A strict, literal interpretation of DOMA could be that it is only applicable to determining whether two people are married for purposes of federal law and whether one person can be the spouse of another person for purposes of federal law. In this sense, it would seem that DOMA would be irrelevant to the question whether a federal agency can recognize a civil union or a domestic partnership (or even, perhaps a same-sex marriage) for purposes of determining some status other than marriage or spouse.
Is it possible that A.G. Holder is looking for a theory that would avoid the application of DOMA for committed same-sex couples? Might it be argued that the BIA inappropriately applied DOMA in this case when the couple in question are not married and not claiming to be married, but are presenting a different status – civil union – for the consideration of Immigration authorities?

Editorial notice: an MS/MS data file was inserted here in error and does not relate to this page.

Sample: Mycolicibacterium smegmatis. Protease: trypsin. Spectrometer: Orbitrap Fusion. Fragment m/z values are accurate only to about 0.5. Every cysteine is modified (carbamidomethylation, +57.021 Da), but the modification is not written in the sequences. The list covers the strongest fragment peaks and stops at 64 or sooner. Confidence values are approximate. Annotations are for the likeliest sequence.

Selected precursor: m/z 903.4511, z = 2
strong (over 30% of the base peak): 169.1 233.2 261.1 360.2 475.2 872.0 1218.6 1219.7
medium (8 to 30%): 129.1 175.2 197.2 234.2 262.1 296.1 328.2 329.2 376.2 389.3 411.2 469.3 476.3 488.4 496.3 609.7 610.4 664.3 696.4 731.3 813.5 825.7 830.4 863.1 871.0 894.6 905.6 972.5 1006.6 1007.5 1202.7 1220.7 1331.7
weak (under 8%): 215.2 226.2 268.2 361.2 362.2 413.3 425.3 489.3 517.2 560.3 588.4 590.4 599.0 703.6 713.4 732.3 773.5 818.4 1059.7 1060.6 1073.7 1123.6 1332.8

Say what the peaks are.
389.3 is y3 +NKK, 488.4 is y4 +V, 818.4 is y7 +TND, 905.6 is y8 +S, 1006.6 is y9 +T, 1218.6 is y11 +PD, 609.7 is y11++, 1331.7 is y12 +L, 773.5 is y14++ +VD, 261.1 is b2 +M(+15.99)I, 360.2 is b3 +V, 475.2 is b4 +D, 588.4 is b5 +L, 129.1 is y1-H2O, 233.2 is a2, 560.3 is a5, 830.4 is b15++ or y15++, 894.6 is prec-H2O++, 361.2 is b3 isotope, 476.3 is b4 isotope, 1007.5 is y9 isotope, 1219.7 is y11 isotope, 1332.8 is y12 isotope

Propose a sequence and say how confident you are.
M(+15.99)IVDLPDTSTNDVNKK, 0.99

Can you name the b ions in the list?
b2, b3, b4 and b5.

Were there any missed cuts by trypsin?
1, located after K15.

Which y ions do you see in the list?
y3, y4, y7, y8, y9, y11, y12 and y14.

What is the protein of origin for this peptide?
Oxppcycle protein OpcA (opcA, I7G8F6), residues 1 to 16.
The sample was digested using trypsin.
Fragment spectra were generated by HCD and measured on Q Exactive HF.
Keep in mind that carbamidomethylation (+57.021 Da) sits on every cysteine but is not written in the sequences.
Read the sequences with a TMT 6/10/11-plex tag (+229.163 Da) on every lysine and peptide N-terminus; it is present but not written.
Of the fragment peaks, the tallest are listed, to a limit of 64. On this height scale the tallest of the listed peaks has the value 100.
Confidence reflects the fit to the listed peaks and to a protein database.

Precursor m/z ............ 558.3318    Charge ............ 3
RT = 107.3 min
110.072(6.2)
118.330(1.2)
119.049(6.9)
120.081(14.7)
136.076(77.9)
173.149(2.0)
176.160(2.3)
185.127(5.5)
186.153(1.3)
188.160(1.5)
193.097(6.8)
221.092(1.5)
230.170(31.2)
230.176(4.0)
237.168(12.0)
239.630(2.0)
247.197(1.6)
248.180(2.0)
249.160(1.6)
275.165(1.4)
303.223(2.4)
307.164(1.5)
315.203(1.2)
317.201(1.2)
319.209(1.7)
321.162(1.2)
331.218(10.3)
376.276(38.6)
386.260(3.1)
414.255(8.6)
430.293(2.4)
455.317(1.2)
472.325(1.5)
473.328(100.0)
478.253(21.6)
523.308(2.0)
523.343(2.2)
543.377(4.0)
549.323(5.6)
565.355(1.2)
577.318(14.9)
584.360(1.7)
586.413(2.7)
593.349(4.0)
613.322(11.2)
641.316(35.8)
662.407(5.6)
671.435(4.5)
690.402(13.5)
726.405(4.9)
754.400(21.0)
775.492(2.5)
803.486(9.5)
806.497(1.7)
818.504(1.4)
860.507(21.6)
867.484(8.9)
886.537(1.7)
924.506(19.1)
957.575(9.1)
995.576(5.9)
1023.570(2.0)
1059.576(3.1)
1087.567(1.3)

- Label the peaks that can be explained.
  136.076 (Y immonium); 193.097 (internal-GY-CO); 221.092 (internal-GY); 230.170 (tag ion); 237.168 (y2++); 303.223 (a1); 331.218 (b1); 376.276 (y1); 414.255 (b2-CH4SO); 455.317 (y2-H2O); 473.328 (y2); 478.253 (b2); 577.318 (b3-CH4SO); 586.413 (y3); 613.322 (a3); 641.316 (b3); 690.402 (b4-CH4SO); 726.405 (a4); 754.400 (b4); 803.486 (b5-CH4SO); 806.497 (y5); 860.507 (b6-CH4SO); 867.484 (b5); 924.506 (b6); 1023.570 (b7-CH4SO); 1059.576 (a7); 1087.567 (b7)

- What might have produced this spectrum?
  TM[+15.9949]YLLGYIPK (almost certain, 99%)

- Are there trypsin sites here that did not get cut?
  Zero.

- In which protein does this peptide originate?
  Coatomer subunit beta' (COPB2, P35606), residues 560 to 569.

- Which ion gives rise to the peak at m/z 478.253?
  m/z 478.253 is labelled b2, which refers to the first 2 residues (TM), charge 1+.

Question (1) inquires about spousal status under New Jersey law. DOMA defines the term "spouse" for purposes of federal law. Traditionally, in determining spousal status for immigration purposes, the federal government has looked to state family law. Perhaps there could be some argument that a NJ civil union partner is a "spouse" under NJ law and thus should be considered a spouse for purposes of federal immigration law. I'm not sure this would work, since ultimately the question of qualifying for relief under federal law would, logically, ultimately be determined by reference to federal, not state law. Many years ago, after a Colorado county clerk gave a marriage license to a binational same-sex couple, the immigration service refused to recognize the marriage and as upheld by the 9th Circuit Court of Appeals in a decision that — while noting the questionable status of that marriage under Colorado law — insisted that ultimately the question of marital status for immigration purposes is a question of federal law. See Adams v. Howerton, 673 F.2d 1036 (9th Cir.), certiorari denied, 458 U.S. 1111 (1982). Of course, one could take the position that Adams v. Howerton, a 1982 decision, has been thoroughly superseded by such US Supreme Court decisions as Romer v. Evans and Lawrence v. Texas. . .